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Montrose could become pioneering 5G town in Angus push for superfast connectivity

Alison Smith, Angus Council; SmartRural project director Paul Lindop, Council leader David Fairweather, Mark Davidson, Angus Council and Richard Watson of Rapier Systems at an Arbroath mast site. Pic: Paul Reid.
Alison Smith, Angus Council; SmartRural project director Paul Lindop, Council leader David Fairweather, Mark Davidson, Angus Council and Richard Watson of Rapier Systems at an Arbroath mast site. Pic: Paul Reid.

A plan is being developed to make Montrose one of the UK’s first 5G towns.

Angus Council aims to use Tay Cities Deal cash to accelerate a scheme to deliver ultra-fast connection speeds.

And it’s part of a wider drive to improve digital connectivity for remote parts of Angus.

Masts are already springing up across the district to boost rural coverage in the county.

The SmartRural agriculture-led cooperative has teamed up with the authority to bring its innovations to the area.

And they will be used by the likes of Network Rail and SSEN to harvest real time data of what is happening in Angus.

The Montrose 5G project

Montrose would be one of the first areas away from cities to get 5G investment and superfast 700MHz technology.

Two macro masts will be built for public 5G networks.

One is to be at Montrose port, and the other at the north end of the town.

Its location is the Montrose Zero Four development, a £500 million renewables-led project which hopes to create 2,000 new jobs.

Montrose Zero Four
A graphic impression of the proposed Zero Four site.

An initial testbed scheme to deliver the infrastructure needed for 5G is focussed on Dundee Waterfront.

But plans include roll-out programmes for Angus and Perth and Kinross.

Angus improvements under way

Other work to improve Angus digital connectivity is already under way.

It is also linked to the Tay Cities Deal and Angus Council’s ambitious Mercury innovation programme.

The authority has embarked on a partnership to build a network of radio masts aimed at bringing wireless connectivity to hard-to-reach parts of the county.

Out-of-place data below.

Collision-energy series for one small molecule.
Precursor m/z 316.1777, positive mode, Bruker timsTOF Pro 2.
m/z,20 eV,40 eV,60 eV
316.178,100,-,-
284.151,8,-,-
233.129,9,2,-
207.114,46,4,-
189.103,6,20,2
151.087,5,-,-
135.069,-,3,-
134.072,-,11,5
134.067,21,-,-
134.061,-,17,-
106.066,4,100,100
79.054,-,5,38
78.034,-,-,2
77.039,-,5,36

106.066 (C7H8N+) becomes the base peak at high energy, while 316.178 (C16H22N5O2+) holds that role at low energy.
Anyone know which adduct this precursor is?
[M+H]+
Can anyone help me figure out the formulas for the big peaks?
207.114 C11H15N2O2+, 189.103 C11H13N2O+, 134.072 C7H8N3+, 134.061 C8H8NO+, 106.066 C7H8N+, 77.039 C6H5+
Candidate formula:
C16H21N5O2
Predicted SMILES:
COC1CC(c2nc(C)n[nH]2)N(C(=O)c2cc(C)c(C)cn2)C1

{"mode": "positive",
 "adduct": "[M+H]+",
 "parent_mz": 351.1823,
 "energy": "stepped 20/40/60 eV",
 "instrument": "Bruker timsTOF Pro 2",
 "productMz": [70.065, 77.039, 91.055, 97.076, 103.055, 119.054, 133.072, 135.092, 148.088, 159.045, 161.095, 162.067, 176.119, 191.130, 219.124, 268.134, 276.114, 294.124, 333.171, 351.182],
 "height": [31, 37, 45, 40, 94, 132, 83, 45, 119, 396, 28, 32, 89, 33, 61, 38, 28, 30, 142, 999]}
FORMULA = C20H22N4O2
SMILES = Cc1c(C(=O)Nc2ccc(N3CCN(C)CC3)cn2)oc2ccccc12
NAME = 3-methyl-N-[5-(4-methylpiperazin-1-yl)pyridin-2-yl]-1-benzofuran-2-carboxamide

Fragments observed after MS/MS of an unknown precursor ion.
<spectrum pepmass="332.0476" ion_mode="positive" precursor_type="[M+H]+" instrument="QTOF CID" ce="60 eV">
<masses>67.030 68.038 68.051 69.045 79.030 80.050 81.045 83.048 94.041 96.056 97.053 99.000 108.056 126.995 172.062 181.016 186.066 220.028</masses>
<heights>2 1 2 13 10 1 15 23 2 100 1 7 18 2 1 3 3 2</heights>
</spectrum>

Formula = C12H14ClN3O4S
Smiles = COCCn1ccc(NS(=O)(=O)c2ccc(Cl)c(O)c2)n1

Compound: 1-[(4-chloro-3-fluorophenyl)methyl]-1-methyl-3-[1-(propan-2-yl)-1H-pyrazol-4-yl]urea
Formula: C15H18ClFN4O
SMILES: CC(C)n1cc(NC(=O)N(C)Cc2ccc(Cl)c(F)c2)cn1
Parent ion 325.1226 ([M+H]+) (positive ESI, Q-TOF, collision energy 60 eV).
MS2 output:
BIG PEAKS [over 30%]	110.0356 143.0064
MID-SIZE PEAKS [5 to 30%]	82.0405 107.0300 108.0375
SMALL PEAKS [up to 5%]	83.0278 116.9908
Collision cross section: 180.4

The council has no plans to become a broadband provider.

5G phones
Pic: Shutterstock.

But it says the infrastructure could be used by companies wanting to provide faster connections for customers.

Initial trials will see the likes of Network Rail and Scottish and Southern Energy Networks (SSEN) use sensor technology and other devices to monitor, manage and extract real-time data.

This data will then enable them to transform their operations in terms of efficiency, cost and a push towards net zero emissions.

Angus Council leader David Fairweather said: “Connectivity is a vital part of how businesses across Angus improve productivity, unleash new and innovative businesses processes and open up new opportunities and markets.

“We view our commitment to investing in digital infrastructure as being as vital to economic growth and equally important as the physical infrastructure of our roads, rail and buildings.”

Paul Lindop at SmartRural said: “Angus is at the forefront of trialling and delivering a whole range of rural use cases supporting the digitisation of rural Scotland – from agriculture to rail infrastructure; from tourist locations to power network operations.

“We are extremely pleased to see that SSEN are already using SmartRural’s LoRaWAN network to perform field trials of devices that could potentially form part of their future smart grid, delivering decarbonisation of transport and heating for rural areas.

“We look forward to seeing other parties come forward and use this unique rural asset that Angus Council have created.”

Ambitious developments

It is the third major recent announcement by the council linked to the Tay Cities programme.

A memorandum of understanding has been signed with Dalhousie Estates for a clean growth business park at Brechin.

The site beside the A90 Dundee to Aberdeen dual carriageway will become a showpiece rural mobility hub.

And the former Forfar mart is earmarked to become a Centre for Agricultural Sustainable Innovation (Casi).

It will bring together four of the most ambitious names in Scottish farming as partners in a project to propel the region to the forefront of agricultural innovation.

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